I join Senator Sarah Hanson-Young in expressing condolences to the family and friends of Daya Jayasakara.
Daya committed suicide at the Villawood Detention Centre yesterday. For two years since arriving in Australia from Sri Lanka Daya experienced the horror of the Labor government’s detention policy. Now he is dead.
Sarah details why no one needs to be in a detention centre for two years because ASIO has said it can do security checks in a matter of days.
Daya’s death would be deeply felt by so many of the Villawood detainees and the Tamil community.
Daya lived in what’s called the community compound at Villawood. Our paths crossed briefly when I was at the birthday party of the one year old son of his neighbours the Ragavan family.
When I wrote about that visit I described how the living quarters “may look like a regular suburban house but it is effectively a prison, behind massive wire fences and heavy security checks”.
I remember how happy the Ragavan children were when Daya arrived and swept the youngest up in his arms. That was a happy day.
This week Daya requested leave to attend a religious festival. His request was denied and then he committed suicide.
It is disturbing that this latest suicide occurred only a few weeks after the federal government announced that many refugees will be given visas and allowed to live and work in the community.
Refugee activist Renee Chan, who visited Daya last Sunday, described him as one of the "stronger individuals in detention".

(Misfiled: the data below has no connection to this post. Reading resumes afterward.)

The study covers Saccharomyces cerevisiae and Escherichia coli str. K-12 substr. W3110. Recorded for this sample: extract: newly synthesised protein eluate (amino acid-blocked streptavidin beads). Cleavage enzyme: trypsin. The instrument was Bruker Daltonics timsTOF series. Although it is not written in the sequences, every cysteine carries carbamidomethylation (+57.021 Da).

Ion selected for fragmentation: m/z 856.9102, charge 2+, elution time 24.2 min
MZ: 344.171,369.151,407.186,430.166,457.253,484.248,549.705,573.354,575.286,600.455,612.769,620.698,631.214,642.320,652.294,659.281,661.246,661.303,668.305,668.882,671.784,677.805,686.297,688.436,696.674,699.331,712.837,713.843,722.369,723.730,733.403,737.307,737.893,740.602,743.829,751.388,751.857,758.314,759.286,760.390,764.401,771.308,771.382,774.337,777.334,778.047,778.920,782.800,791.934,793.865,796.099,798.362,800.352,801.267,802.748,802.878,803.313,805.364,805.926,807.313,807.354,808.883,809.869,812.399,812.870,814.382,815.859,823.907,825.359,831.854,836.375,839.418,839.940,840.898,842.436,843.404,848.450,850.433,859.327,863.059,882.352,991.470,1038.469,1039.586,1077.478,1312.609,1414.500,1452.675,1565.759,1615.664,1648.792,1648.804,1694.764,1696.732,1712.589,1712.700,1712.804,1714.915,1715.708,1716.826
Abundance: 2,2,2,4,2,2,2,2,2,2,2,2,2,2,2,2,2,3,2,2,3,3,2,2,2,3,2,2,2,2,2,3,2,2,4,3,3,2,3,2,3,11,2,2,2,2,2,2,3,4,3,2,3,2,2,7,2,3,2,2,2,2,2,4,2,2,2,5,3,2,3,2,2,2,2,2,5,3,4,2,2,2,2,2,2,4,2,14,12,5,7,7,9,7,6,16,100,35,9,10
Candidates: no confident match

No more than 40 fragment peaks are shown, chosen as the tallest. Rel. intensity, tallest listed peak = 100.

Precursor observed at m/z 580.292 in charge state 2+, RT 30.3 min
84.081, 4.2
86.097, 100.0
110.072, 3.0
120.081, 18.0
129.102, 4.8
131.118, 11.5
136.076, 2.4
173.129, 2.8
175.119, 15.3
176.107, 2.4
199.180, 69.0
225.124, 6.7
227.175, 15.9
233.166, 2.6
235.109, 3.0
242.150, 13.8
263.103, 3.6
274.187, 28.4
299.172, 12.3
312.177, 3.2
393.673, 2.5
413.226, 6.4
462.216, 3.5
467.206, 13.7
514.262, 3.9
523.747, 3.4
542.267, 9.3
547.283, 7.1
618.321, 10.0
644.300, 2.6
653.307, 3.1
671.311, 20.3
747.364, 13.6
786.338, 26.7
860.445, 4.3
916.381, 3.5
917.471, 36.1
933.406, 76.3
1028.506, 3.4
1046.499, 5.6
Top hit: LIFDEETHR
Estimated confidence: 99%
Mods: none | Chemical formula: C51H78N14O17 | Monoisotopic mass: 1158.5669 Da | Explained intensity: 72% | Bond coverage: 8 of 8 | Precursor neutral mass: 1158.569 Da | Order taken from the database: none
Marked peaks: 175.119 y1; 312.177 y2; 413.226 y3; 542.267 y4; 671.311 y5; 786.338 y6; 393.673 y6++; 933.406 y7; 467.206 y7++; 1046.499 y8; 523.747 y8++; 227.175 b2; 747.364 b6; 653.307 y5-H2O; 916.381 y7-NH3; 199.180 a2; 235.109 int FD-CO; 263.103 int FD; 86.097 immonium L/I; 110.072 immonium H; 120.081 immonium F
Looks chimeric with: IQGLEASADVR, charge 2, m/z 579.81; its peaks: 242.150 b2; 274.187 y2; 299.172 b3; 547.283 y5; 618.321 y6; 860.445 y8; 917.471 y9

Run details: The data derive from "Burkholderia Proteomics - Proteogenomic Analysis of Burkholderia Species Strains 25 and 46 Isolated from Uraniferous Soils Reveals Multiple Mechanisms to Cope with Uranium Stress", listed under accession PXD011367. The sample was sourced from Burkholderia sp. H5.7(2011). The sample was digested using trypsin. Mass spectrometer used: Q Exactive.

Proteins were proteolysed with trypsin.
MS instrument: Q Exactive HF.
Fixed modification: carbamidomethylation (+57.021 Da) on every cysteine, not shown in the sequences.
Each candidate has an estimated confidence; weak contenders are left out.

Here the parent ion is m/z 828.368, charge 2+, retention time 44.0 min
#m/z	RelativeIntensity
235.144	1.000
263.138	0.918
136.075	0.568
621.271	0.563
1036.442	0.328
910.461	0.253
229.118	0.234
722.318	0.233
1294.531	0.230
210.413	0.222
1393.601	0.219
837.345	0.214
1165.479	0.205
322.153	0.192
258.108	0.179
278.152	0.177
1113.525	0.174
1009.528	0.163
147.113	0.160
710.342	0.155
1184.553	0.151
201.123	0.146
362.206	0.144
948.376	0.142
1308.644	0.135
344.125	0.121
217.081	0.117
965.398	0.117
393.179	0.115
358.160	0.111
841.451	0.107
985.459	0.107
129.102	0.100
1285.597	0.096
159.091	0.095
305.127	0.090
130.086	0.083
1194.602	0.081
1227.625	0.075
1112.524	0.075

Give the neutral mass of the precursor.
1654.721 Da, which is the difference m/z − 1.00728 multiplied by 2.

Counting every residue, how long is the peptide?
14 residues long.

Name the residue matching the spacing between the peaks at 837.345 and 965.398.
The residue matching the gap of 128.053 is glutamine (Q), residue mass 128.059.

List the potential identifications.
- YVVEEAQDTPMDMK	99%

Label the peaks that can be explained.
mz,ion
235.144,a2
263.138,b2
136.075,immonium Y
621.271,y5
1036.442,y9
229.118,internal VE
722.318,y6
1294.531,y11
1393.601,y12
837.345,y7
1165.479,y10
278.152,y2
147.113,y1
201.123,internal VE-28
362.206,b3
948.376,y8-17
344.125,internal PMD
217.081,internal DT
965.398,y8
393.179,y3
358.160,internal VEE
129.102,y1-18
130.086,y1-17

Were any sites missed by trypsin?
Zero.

She said: "He liked to play and joke around. He was able to be positive about the future; he had already been found to be a refugee so in some senses, he had greater reason to be hopeful than many other people in detention."
These were beautiful words to read about a young Tamil man who came to Australia with the hope of a new life. The words also troubled me as I thought of the impact Daya’s death will be having on other Villawood detainees.
Daya had been moved from the high security section of Villawood to what is called the community houses. But it is still effectively a gaol.
Thousands of detainees are locked up behind barbed wire. This is an ugly, troubling time in Australia’s history. Mandatory detention must end. That is the only way to stop the suicides and the self harm.
This week started with the ABC Four Corners program on refugees that highlighted the high number of suicides and incidents of self harm in Australia. This government must change its policy.